This renewed conflict with imperial Russia began a half-century in which the Ottoman Empire was intermittently at war with foreign powers for twenty-four years. During the same period the Sultans were also forced to mount fifteen repressive campaigns against insurrections in outlying provinces, the most serious of which developed into wars of national liberation. These military and naval demands checked the economic growth of the Turkish heartland and limited the character of the reforms undertaken by Abdulhamid’s two strong-minded successors, Selim III and Mahmud II. At the same time, they brought the Sublime Porte into the European diplomatic system, posing an Eastern Question to which the only possible solution ultimately proved to be the dissolution of the multinational Ottoman Empire itself.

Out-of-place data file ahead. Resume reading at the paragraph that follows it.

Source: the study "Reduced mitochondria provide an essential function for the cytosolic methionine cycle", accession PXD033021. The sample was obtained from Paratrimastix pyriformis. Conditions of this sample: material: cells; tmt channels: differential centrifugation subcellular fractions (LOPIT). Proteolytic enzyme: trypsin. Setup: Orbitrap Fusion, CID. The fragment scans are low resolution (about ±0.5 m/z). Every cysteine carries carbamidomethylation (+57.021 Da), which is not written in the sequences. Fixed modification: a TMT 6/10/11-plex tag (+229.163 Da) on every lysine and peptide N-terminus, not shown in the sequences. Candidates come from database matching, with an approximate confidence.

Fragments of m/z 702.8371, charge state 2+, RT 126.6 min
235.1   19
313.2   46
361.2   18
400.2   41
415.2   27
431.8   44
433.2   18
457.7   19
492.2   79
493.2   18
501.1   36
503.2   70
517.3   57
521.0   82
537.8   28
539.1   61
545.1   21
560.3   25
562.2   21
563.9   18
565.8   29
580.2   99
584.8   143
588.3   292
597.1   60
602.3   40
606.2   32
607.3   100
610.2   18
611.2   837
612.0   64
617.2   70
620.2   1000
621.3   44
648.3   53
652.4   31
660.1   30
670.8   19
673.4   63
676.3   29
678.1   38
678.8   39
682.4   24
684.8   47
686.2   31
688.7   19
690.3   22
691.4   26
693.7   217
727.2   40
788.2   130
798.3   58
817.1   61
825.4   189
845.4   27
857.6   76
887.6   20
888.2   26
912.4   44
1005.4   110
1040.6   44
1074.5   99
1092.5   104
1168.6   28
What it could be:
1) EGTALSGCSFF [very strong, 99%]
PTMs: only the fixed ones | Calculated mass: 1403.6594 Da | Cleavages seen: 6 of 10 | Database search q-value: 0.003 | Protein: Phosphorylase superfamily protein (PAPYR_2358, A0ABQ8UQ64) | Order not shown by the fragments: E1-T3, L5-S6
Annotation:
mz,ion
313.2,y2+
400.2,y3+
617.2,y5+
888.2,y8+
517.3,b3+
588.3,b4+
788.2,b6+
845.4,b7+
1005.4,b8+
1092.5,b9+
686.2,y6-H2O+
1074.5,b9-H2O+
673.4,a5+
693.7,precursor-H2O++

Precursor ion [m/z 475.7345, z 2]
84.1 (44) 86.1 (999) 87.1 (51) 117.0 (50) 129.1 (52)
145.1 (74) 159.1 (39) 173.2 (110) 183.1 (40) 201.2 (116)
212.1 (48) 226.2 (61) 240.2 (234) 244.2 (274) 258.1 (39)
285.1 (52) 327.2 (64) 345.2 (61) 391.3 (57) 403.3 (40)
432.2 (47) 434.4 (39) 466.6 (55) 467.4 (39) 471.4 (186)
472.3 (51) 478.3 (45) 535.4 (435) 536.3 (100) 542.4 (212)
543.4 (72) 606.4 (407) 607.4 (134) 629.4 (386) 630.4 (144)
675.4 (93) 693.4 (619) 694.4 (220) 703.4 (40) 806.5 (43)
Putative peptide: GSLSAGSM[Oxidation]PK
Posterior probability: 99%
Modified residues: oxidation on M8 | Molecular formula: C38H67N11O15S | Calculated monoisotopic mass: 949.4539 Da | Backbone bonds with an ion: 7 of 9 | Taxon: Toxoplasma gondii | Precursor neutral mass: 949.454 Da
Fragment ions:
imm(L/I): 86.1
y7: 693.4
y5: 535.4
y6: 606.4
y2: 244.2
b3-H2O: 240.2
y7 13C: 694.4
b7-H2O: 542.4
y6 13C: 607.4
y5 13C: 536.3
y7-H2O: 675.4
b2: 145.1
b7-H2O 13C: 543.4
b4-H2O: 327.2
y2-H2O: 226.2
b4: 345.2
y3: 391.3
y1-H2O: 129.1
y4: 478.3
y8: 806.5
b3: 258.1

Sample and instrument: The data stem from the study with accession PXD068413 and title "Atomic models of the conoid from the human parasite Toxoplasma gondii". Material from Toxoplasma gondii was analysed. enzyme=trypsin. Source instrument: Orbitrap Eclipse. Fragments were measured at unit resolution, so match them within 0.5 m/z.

At first, in the early autumn of 1787, Koça Yusuf’s war seemed reluctant to come to the boil. Even when Joseph II became Catherine’s ally, six months later, little happened. On land, the Austrians lumbered into Bosnia and crossed from the Bukovina into northern Moldavia, while the Russians eventually took the fortress of Ochakov, commanding the approach to the Bug and the Dniester; and in June 1788 two naval engagements were fought amid the mudflats of the Dnieper estuary, where a Russian flotilla led by the American hero John Paul Jones exposed the weakness of the newly revived Ottoman navy. There was little co-ordination between Russia and Austria, both empires being distracted by threats elsewhere in Europe. Habsburg victories in Serbia went unexploited by the Russians until Suvorov won his ten-hour battle at Focsani in August 1789; but by the following summer, when Suvorov and Kutuzov stormed the Turkish defences around Izmail, Austria was already negotiating for a separate peace. The Ottoman envoys secured good terms from the Habsburgs at Sistova in August 1791; and joint British, Prussian and Dutch mediation enabled the war with Russia to be ended before Catherine’s armies swept south of the Danube delta. Even so, the Peace Treaty of Jassy (January 1792) was yet another humiliation for the Porte in what had so long been reserved as the Ottoman’s maritime lake: the Sultan recognized, not only Catherine’s annexation of the Crimea and the protectorate over Georgia, but the southern advance of the Russian frontier to the line of the lower Dniester. It was in this region that, in August 1794, the first stones were laid of the port of Odessa, soon to give the Turks a more formidable competitor for Black Sea trade than up-river Kherson.